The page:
The American Foundation for Suicide Prevention (AFSP) is an organization that has recently become near to my heart. For the past 10 years, Parkersburg, WV has hosted an Out of the Darkness walk to raise money for suicide prevention. Dr. Heather McCarter of McCarter Chiropractic is one of the many members of the newly born 76th AFSP Chapter started here in West Virginia. Her team has worked tirelessly to aid in introducing bills to congress that help those with mental illness get the help they deserve.

Heather McCarter speaking to the crowd.

Suicide is the10th leading cause of death in the United States and the 11th leading cause in West Virginia. For every death there are 25 suicide attempts in the United States alone. West Virginia is ranked 14th out of 50 states for highest suicide rates. Economically, according to AFSP, “suicide cost West Virginia a total of $307,058,000 of combined lifetime medical and work loss cost in 2010, or an average of $1,100,568 per suicide death.”

Angie Rittenhouse-Williams is photographed placing a golden string of beads on a candle, symbolizing the death of a parent.

While some chose to walk as individuals, others chose to stand together as teams in support of a family member or friend who had committed suicide. Each team or individual was encouraged to raise money in the name of their loved one to go towards suicide prevention. The person with the top fundraiser this year was Scott Davisson, a Ravenswood native, and the top team with $2,230 raised was WestbrookStrong.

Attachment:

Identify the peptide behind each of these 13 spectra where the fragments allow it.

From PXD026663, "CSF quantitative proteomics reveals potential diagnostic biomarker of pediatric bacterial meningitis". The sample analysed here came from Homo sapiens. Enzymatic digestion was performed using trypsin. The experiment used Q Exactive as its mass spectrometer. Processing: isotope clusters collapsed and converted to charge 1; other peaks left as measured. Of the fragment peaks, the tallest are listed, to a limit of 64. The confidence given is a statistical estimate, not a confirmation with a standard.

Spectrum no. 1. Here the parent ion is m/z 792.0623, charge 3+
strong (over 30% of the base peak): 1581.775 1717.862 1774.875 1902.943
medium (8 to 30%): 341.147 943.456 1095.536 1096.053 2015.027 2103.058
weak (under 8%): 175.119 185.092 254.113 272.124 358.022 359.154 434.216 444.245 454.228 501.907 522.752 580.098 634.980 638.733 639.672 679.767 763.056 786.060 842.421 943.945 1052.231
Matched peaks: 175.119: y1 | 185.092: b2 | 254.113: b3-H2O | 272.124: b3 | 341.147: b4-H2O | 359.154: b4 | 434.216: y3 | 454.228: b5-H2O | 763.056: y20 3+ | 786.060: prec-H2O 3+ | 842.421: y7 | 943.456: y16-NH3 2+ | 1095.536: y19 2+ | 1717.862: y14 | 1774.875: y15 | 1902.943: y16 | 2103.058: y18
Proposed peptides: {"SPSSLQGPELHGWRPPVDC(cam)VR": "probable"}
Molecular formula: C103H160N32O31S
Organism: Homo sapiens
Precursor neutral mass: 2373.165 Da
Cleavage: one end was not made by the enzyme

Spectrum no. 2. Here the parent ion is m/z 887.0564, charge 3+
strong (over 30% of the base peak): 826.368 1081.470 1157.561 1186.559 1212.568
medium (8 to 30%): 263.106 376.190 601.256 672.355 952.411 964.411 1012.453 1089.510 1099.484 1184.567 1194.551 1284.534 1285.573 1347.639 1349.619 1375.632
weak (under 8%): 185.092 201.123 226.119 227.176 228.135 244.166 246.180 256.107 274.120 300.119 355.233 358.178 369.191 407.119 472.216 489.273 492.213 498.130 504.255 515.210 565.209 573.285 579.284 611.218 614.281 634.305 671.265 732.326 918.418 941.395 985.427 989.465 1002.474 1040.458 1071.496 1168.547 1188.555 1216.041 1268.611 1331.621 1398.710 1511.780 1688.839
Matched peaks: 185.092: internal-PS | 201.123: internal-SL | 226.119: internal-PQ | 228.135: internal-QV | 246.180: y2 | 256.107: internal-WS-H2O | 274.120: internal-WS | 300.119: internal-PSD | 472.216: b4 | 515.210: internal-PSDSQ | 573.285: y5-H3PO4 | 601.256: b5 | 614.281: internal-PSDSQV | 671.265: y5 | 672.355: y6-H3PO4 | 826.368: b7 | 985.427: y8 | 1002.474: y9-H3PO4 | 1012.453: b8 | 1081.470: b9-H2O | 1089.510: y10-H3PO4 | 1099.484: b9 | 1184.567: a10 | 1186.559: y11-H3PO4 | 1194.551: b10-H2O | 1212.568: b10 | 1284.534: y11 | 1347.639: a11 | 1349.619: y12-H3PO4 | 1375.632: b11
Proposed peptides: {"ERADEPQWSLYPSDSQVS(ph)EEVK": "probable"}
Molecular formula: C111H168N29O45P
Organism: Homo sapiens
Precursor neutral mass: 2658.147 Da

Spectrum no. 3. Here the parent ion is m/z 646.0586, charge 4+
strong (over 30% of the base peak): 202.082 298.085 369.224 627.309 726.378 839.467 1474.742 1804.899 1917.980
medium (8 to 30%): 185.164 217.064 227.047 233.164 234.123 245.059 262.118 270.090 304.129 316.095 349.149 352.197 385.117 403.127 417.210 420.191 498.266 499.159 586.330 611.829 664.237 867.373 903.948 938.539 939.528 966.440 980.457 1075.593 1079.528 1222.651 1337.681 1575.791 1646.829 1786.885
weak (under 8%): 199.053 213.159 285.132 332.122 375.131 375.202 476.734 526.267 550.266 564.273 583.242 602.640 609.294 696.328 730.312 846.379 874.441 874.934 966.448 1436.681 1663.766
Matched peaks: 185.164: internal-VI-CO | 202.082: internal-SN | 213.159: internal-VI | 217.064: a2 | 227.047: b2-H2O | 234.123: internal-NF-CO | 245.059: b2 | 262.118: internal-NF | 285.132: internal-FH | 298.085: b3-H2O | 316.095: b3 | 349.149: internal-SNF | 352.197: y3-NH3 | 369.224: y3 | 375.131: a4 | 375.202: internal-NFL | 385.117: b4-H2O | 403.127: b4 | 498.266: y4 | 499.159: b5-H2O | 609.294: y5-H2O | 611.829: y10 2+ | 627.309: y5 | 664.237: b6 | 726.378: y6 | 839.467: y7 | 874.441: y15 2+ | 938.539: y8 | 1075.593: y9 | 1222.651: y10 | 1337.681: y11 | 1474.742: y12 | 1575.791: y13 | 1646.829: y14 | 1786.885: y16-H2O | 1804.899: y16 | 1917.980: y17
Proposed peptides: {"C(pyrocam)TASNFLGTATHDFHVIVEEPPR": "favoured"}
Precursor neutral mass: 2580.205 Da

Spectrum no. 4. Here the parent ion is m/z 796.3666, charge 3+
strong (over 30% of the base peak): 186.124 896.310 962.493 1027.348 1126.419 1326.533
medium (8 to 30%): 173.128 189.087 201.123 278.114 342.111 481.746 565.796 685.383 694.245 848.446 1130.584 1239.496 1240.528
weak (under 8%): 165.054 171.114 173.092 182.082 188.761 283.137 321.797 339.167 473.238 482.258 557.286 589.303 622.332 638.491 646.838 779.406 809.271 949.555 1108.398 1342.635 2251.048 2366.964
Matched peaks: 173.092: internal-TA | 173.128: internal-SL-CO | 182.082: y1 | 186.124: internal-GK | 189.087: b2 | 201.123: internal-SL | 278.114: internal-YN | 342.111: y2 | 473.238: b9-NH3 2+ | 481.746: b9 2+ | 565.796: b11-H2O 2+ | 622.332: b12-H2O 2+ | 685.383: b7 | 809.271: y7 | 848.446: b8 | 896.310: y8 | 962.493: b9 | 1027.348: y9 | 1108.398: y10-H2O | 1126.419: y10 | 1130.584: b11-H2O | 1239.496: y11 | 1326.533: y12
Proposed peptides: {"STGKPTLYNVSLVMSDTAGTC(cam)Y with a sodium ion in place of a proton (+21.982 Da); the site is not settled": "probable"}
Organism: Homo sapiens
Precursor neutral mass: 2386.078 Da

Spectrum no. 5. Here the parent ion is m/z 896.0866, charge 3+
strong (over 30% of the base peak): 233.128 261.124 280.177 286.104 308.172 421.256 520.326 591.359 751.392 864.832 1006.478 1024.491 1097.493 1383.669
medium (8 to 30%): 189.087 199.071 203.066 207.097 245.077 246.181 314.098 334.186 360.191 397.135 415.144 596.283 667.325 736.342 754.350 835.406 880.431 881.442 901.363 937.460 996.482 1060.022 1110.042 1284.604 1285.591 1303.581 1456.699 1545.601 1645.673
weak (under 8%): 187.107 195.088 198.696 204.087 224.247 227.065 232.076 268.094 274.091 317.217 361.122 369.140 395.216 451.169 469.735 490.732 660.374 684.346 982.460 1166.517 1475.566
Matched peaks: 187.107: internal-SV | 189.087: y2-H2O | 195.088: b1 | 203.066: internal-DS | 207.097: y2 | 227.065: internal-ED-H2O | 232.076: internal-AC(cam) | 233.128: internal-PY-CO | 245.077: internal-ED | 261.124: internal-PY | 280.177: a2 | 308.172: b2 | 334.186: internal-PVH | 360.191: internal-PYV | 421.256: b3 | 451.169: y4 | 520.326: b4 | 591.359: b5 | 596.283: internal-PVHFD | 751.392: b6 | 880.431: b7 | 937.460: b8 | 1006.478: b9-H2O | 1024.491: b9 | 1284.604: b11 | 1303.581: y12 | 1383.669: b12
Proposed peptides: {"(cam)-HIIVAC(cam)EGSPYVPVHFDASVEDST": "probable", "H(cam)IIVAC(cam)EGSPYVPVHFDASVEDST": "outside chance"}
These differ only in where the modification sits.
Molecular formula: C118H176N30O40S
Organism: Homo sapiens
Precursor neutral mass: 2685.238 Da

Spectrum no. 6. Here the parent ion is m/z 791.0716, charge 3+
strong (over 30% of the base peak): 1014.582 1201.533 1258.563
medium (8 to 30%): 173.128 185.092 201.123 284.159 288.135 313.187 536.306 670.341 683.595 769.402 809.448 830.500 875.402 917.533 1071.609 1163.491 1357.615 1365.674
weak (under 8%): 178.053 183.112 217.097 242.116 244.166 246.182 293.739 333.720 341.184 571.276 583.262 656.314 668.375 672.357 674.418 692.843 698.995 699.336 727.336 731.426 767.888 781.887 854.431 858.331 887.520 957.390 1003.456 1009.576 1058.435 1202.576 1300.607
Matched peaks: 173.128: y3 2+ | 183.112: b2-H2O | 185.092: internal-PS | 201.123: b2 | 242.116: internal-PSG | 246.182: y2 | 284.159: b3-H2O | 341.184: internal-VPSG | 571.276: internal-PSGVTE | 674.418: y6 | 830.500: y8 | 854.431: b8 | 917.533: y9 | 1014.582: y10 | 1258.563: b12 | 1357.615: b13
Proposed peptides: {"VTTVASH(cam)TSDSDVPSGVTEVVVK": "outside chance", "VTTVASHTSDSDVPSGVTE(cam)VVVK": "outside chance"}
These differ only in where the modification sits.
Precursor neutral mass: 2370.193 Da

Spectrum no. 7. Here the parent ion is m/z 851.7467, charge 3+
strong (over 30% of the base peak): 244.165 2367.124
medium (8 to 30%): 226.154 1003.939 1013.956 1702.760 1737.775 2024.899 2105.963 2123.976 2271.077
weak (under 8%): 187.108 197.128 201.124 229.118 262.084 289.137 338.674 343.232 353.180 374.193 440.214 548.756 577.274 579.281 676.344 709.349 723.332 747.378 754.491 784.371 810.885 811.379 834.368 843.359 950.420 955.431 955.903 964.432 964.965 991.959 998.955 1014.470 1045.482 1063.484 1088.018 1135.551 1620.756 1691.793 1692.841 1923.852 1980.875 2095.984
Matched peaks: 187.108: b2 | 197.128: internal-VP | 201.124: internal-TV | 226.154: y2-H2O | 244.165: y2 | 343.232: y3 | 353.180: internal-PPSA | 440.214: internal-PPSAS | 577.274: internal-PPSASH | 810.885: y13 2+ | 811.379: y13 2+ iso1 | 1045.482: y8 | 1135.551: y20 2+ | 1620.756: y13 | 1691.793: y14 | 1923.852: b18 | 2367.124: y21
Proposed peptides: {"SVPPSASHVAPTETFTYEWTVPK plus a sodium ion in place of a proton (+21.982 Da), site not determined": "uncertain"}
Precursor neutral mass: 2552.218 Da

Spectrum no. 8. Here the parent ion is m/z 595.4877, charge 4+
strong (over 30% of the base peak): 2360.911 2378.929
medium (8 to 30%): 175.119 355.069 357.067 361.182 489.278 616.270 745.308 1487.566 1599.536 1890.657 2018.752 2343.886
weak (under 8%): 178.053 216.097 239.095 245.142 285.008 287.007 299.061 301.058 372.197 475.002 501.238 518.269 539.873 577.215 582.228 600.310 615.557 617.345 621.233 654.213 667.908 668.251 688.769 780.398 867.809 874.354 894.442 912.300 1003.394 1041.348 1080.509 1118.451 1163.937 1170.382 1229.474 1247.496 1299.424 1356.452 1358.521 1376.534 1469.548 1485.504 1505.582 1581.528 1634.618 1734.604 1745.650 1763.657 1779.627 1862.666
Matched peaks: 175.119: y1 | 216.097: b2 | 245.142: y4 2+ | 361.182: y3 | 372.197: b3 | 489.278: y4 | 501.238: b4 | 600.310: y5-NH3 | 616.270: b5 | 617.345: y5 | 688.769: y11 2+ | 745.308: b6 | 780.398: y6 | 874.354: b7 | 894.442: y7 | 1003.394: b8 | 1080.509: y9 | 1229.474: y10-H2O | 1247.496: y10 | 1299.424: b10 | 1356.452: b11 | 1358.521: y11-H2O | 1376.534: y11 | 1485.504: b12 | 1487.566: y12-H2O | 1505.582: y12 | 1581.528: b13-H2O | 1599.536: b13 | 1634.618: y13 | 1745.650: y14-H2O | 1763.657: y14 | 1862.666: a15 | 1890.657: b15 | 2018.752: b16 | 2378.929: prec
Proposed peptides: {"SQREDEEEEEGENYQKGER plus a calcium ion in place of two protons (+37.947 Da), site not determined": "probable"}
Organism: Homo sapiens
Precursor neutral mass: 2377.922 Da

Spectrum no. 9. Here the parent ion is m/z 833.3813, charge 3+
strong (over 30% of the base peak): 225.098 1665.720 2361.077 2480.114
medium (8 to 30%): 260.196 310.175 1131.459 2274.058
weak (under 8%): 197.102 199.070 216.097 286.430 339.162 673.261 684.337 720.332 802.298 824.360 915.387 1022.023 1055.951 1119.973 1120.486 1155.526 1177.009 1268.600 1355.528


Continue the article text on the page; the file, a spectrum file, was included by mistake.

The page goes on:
There were several tables set up by organizations and centers that provide support for individuals and families affected by mental illness. Some of these tables belonged to the Counseling and Wellness Center, Westbrook Health Services, and resources for dealing with previous losses and current struggles. Anyone in attendance who needed information about counseling, coping, or preventative strategies had the potential to walk away with hope in their hearts.

Scott Davisson being recognized.

The West Virginia chapter of AFSP not only denounces and challenges the stigma behind mental illness, but also provides a support system for the families and friends of lost loved ones. While members of this organization are readily available as a support group, people dealing with thoughts of suicide or know of someone dealing with thoughts of suicide are encouraged to call the National Suicide Prevention Lifeline at 1-800-273-8255. If verbal communication isn’t possible, you can also text TALK to 741741. For information, visit the AFSP website.